This is a hard question to answer but a very relevant one because I’ve been asking myself that a lot lately. I love where I live and who I live with, and coming home to the island after skate trips always feel right, like I belong here. I’m also a very proud Canadian. Shout out free health care!! For skating on the other hand, bigger cities are more beneficial in many ways. A huge part of the skate industry is based out of California, and living somewhere like that would be insane productivity wise. There's pros and cons to both, and I’m currently trying to figure out which path I’m going to take. 

True, yeah. Being 18 years old, you’re sort of at an age where you gotta make certain decisions about where you want to direct your future. Is skateboarding playing a large role now in that kind of decision-making? 

Yeah, I find skating has already taken me to amazing places while still being for fun. It’s also taught me important life lessons along the way. And this only the beginning!! Big things big things. 

You might be sick of being asked this, so I'm sorry, but I have to know your answer. What’s your opinion about skating being in the Olympics? 

It’s interesting for sure. I think it’s going to be a good time for whoever goes. That’s history right there! But at the same time, skateboarding is an art form, and big contests and they way the decide to judge them are fairly questionable. 

You’ve most recently been involved with Friend Ship Skateboards. Wanna talk about that?

They just put me on the team!! Super hyped on that. The homie I usually stay with in California ended up crossing paths with Tim Olson, the owner of the Friend Ship. Tim had been thinking about putting a girl on the team and one thing led to another. He ended up getting in touch, being stoked on my footage, and now we’re here! I'm going back down to Cali in the middle of April and going to be working on a video project with Tim and the Friend Ship, stay woke.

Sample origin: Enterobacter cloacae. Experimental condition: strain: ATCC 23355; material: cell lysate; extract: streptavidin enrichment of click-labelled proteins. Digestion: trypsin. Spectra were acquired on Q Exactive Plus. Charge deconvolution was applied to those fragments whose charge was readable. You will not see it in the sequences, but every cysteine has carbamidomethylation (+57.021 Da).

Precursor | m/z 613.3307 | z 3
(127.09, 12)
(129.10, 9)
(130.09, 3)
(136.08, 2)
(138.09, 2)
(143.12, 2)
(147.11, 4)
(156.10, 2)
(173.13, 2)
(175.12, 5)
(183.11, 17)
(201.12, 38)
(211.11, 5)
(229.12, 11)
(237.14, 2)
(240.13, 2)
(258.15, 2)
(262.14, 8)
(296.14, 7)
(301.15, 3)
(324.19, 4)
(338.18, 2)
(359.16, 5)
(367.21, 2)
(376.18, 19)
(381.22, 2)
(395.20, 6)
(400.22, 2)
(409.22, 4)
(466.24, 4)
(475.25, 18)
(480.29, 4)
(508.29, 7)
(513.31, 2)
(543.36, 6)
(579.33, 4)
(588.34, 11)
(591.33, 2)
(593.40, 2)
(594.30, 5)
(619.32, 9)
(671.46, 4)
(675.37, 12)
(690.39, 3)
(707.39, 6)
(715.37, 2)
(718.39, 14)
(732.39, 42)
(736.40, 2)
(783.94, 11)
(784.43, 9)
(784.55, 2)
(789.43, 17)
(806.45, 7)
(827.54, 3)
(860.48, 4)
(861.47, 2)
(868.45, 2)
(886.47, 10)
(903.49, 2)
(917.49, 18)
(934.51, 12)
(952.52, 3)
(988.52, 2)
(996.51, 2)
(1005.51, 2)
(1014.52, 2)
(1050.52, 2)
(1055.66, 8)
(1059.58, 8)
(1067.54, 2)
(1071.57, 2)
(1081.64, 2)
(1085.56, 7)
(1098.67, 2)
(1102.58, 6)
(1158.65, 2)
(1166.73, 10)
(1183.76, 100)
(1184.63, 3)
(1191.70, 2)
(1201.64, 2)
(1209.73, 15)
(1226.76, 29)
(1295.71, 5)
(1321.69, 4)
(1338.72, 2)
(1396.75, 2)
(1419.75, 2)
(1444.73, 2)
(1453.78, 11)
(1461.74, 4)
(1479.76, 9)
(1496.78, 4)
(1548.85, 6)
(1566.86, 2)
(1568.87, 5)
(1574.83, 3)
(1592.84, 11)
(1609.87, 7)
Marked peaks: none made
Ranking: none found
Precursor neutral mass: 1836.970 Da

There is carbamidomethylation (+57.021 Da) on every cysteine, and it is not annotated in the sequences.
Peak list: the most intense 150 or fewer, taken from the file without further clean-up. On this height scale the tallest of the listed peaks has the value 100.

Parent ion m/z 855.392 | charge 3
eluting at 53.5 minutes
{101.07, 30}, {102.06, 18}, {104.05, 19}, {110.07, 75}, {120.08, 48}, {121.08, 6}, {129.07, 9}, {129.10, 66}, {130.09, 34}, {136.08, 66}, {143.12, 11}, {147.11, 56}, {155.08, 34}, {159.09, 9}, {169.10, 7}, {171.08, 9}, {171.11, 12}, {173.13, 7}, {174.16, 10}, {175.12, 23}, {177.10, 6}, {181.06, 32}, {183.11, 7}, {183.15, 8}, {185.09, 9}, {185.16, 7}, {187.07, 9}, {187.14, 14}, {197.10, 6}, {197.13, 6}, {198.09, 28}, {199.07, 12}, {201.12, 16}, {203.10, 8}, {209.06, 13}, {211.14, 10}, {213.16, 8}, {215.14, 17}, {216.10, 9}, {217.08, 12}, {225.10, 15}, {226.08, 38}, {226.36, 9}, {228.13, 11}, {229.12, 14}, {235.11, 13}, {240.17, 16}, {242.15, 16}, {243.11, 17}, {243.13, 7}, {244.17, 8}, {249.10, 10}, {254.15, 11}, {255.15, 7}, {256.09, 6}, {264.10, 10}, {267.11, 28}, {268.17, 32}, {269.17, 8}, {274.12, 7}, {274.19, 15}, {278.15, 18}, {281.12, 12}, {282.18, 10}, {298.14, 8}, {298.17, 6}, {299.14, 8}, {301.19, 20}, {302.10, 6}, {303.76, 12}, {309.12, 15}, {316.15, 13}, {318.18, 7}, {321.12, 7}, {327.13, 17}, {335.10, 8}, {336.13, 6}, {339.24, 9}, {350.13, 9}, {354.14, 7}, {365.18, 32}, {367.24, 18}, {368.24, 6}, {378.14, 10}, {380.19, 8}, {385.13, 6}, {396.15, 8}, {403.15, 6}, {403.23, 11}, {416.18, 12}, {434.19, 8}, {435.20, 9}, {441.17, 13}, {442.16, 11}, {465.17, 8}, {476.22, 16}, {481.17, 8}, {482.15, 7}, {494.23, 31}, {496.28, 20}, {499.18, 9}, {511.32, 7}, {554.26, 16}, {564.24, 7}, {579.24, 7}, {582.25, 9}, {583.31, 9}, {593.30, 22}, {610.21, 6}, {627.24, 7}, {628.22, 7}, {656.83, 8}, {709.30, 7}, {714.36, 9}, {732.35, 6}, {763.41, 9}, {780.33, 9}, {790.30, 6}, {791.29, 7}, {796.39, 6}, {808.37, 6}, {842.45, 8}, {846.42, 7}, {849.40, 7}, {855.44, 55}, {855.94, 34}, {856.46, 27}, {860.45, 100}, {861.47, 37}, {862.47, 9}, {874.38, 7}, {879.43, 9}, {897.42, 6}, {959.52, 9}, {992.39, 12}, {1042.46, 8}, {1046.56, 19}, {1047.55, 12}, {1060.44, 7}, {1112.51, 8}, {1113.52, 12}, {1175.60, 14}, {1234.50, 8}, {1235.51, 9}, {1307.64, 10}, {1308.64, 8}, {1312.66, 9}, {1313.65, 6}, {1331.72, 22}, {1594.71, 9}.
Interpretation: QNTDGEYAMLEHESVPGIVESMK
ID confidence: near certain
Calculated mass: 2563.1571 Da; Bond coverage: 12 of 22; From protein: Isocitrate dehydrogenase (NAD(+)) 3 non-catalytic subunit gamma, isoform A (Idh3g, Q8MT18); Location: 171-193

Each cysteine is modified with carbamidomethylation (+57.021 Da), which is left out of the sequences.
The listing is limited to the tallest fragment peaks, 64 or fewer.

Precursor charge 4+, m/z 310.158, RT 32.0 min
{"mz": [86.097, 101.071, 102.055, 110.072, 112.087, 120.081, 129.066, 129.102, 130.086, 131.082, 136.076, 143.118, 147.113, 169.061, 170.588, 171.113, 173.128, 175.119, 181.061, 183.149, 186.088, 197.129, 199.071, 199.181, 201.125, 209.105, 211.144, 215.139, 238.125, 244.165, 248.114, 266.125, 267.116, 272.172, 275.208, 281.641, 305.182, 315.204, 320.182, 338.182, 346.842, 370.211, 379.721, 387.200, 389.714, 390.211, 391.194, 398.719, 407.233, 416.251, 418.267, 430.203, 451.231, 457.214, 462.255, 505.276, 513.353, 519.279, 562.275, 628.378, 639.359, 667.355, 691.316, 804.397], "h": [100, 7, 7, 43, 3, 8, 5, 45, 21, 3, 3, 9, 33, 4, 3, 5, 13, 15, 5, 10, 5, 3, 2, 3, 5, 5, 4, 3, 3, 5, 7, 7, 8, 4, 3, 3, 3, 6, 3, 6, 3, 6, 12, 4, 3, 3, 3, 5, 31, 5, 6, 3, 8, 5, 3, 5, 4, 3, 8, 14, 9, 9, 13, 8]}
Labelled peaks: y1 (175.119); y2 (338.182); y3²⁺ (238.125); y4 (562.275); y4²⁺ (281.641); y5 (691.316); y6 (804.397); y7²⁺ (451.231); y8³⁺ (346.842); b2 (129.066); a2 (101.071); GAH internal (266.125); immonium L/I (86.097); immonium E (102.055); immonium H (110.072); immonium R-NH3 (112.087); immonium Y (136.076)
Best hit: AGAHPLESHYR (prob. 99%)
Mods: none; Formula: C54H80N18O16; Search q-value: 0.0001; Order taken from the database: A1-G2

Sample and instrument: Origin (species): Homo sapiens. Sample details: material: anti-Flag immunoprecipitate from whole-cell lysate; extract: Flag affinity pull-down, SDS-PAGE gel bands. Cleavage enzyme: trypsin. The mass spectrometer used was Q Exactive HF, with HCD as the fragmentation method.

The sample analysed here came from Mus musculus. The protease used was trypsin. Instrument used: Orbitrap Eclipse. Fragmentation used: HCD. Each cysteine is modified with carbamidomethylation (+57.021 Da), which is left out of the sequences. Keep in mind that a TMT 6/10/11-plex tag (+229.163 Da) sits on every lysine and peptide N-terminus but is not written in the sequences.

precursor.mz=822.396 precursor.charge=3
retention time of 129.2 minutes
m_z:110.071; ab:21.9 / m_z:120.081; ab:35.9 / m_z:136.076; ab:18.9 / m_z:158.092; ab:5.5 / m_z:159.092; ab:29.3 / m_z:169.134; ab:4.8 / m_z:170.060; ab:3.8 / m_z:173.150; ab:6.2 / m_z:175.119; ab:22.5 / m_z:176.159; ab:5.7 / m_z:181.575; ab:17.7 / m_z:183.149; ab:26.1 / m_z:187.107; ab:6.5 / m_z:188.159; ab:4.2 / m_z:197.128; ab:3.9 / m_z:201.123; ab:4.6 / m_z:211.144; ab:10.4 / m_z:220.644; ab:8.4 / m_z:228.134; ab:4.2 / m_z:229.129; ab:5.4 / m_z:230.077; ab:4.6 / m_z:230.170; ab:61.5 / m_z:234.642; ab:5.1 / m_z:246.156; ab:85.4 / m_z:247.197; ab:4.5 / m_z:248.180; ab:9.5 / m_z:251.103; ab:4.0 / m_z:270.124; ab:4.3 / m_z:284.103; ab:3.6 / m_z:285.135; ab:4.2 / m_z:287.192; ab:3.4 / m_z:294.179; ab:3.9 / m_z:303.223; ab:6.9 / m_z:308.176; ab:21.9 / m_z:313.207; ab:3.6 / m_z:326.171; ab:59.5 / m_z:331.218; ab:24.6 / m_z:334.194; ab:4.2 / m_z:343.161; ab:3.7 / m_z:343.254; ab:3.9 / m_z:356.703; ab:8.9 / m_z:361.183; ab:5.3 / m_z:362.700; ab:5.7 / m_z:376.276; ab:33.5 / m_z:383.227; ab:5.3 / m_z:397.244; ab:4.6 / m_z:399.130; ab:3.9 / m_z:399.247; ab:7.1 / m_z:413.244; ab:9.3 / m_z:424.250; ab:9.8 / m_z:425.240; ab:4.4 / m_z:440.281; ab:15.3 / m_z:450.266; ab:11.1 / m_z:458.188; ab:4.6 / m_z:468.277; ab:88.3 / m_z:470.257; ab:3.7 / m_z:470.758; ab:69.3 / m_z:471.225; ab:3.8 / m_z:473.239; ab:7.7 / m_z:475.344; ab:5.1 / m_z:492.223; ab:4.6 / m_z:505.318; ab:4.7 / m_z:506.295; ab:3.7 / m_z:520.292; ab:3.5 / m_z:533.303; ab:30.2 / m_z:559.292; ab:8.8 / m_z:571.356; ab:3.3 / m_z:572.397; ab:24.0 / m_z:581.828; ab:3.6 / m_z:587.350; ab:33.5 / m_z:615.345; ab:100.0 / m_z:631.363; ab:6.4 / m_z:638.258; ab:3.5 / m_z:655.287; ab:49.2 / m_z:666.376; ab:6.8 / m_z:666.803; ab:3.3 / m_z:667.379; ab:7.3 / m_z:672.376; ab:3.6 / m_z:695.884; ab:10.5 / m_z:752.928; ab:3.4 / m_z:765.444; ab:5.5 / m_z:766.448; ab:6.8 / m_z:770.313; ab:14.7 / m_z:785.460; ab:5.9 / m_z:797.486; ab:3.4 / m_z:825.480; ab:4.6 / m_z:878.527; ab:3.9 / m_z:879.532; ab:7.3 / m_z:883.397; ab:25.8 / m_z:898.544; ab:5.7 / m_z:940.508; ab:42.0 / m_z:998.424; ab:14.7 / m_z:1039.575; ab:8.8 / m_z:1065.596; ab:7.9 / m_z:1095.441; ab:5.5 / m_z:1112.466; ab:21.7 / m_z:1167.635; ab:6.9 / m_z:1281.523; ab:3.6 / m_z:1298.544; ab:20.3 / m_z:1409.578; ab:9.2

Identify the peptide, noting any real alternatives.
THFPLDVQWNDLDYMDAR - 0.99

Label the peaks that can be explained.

Whoa! Congrats lady! You've skated with Meow Skateboards in the past, and currently with local Victoria brands like Coastline and Cake Supply. What’s the story behind your first sponsor?

My first sponsor was Lyrics skate shop, which is now out of business unfortunately. It was run by the summer skatepark supervisor and close friend of mine Alexander Eddy, but we call him Eddy. At one of the local summer skate comps here, I placed first in the boys category for my age group, and Eddy was watching and put me on the team then and there. Before sponsoring me, Eddy always helped me as much as he could hooksin’ deals on skate stuff I couldn't really afford.

Dope! RIP Lyrics. If you could skate for any company, who would it be?

Patagonia. Or Vector, because that cereal is bomb as fuck. 

True. Breakfast lunch and dinner. Do you listen to music while you skate? 

I used to skate with headphones a lot but now I’m way too talkative when I skate to do that. But if there's a speaker or something, I really enjoy skating to tunes. It’s like dancing.

What do you think of Drake’s More Life

Holy shit I love it. But I like every Drake album, so that’s not saying a whole lot. I listen to it almost everyday though. Teenage Fever, Ice Melts, Portland,  and Passionfruit among all the other songs are pieces of art, brilliant job Aubrey <3

Nice. I listened to Ice Melts on repeat for an entire day recently and I’m still not sick of it haha. Alright, do you want to tell me about your best “Hall of Meat” moment?

Oh man. Yeah, for sure. Anyone who knows me knows I fall a lot, so it’s pretty hard to narrow it down to one moment. But I think it would have to be when my friends and I were filming out in the industrial part of my town. I was trying to kick flip a 7 stair, and was only like 13 or 14 years old so this was a big deal for me. Although kick flips still suck. Anyways, I ended up landing full impact on a folded foot and my ankle immediately swelled up and I knew my shit was messed up. We got it on film though! I was stoked on that. 

Holy wow that sounds painful. You’ll have to show me that footage someday. Speaking of struggle, what have been some of the biggest challenges you’ve had to deal with in regards to skateboarding? What keeps you motivated to keep skating? 

The biggest challenges for me are the ones I set for myself every day. Realistically, living in Victoria, we do get a lot of rain so that makes it more difficult to skate. But if you really love it, there's ways around that… parking garages and stuff.

Skating for me is a not only a physical battle, but also mental. Everyday it makes me face my fears. It teaches me perseverance and dedication. There's no coaches or organized practices to keep me involved. It’s the love that keeps me going, and it’s the only thing I’ve found that's made me feel that way.